“Sounds like you were banished.”
Walter (Kevin Bacon) returns to his hometown after spending 12 years in jail. An apartment is waiting for him, and according to Walter it’s the only place in town that will accept him as a tenant. He also has a job arranged at a factory, and his new boss quite frankly tells Walter that he “doesn’t want any trouble.” Walter begins his ‘new life’–we don’t really know what his ‘old’ life was. The only trace left of life before jail is a brother-in-law, Carlos (Benjamin Bratt) who comes to visit Walter in his sparsely furnished, depressing apartment. Carlos acts as a messenger to tell Walter that his sister, Annette (Jessica Nagle) doesn’t want to see him yet.
Walter is a pedophile, and in Walter’s scheduled sessions, his psychologist tries to get to the root of Walter’s problem. Walter possesses a deep loathing for his problem, and expresses the desire that he wants to be “normal”. Self-loathing causes Walter to not want to discuss his impulses, and to avoid examining his past. It’s painful for him to even think about it–but think about it he must if he’s ever going to understand why he’s drawn to 12 year-old girls. Walter is so isolated, and the thing he needs most is social contact and support–and yet can we blame those who stay away? But it looks as though things may be looking up for Walter when he begins a relationship with a tough worker at the factory, Vickie (Kyra Sedgwick). Vickie knows that there’s something “wrong” with Walter. Fellow employee, Mary Kay (Eve) sniffs he’s “damaged goods”, and while that’s quite obvious, the nature of Walter’s crimes is not.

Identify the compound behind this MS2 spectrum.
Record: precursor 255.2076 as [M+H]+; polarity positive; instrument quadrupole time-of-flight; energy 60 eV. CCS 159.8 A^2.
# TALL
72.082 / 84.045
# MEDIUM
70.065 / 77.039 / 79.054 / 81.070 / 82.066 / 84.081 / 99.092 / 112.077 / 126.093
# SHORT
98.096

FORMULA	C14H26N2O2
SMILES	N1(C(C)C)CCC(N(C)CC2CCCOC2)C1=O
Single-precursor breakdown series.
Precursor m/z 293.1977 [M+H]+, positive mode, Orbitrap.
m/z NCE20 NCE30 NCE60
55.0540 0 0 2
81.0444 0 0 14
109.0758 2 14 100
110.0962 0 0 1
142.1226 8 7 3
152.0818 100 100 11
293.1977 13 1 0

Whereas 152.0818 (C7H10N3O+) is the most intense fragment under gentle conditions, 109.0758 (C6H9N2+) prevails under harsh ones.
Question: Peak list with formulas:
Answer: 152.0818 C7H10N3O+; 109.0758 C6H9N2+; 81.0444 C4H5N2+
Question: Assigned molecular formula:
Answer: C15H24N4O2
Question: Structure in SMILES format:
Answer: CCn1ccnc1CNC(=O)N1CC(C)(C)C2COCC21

Is there a criminal more hideous than a child molester? Placing a child molester at the centre of a film is a bold stroke. The Woodsman isn’t a thriller–it’s a character study of a person who is an outcast from society. If Walter were a vicious child molester, the film would be too much to watch, and it would probably turn into some sort of gory thriller. As it is, Walter’s crimes are puzzling enough for the viewer to stick around and see whether or not Walter ever has a chance at rehabilitation. While it seems hardly credible that Vickie should bother to give Walter the time of day, as her story unfolds, her continued liaison with Walter is believable. The Woodsman is a finely detailed character study, and Kevin Bacon does an incredible job of portraying the damaged, fragile Walter. The script subtly weaves the theme of Little Red Riding Hood throughout the film, and the story works, ultimately, thanks to the generosity shown towards all the characters–those who do not accept Walter–as well as the ones who do. From director Nicole Kassell.